Jonathan Anderson is undoubtedly one for the future, as the young British designer continues to impress in his early states of his career. Bringing together vibrant shades, strong patterns to put together a strong contrast and at times bringing in a number of elements to complete a distinctive aesthetic. Entitled “Craft Goes Machine”, the collection pays homage to 70’s Krautrock band, and its Anderson’s interpretation that incorporates large-scale industrial production.
Here is a look at the J.W. Anderson Spring/Summer 2012 Collection thanks to oki-ni, along with a short interview with the designer.
Hi Jonathan. ‘Craft Goes Machine’. Explain?
It’s about extreme craft and extreme machine work on materials, we developed everything in the collection… the fabrics, everything.
We saw an interesting video on your blog about the abstracted paisley print – a nice continuation
of the paisley theme from last season. Is that what you were thinking?
Yeah, so we abstracted it into something more graphical and it was silk screen printed.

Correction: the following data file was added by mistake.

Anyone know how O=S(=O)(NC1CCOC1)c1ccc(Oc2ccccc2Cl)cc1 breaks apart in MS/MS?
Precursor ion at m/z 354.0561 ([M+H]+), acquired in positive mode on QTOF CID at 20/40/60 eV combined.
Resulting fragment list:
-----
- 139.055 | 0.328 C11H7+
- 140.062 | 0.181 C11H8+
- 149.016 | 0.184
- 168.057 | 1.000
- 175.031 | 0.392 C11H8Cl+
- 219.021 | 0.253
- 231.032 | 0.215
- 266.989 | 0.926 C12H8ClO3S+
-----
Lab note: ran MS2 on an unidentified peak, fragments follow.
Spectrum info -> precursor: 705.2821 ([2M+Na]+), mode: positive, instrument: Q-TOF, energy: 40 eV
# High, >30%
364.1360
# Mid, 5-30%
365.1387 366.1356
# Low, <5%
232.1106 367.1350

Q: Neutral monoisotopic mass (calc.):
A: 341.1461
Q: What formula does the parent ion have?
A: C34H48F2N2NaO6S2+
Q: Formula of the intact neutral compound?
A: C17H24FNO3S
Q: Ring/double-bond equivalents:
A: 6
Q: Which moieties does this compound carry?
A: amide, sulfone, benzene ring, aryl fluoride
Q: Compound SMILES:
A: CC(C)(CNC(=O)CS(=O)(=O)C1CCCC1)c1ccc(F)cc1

You’re big on English production. When we think of English production we think of old women
knitting in a cottage, but this collection is very much the other way?
I like the two extremes. I like when something is so traditional that it’s ridiculous and something that is so mechanical that it’s a nightmare to make. I love the two extremities.
We read a quote from you the other day that said you like the idea of five different ideas meeting
in one garment. Is that an accurate description of your design process?
Yeah, I like as many ideas as I can squeeze in. I like the idea of three garments in one and really creating a hybrid of things together. It’s about mixing up the textures, for me. We’re always about pushing something.
With that sort of eclectic approach, was there anything this season that you couldn’t do,
We did everything we wanted to, even though I’m exhausted now. But we got everything: laser-cut leather, chainmail, we crocheted four thousand hexagons. Kids [interns] are killing themselves but it’s fine now.
We loved the Porter bags. How did that collaboration come about?
They approached us and offered to do exactly what we wanted. They’re great but they won’t come cheap!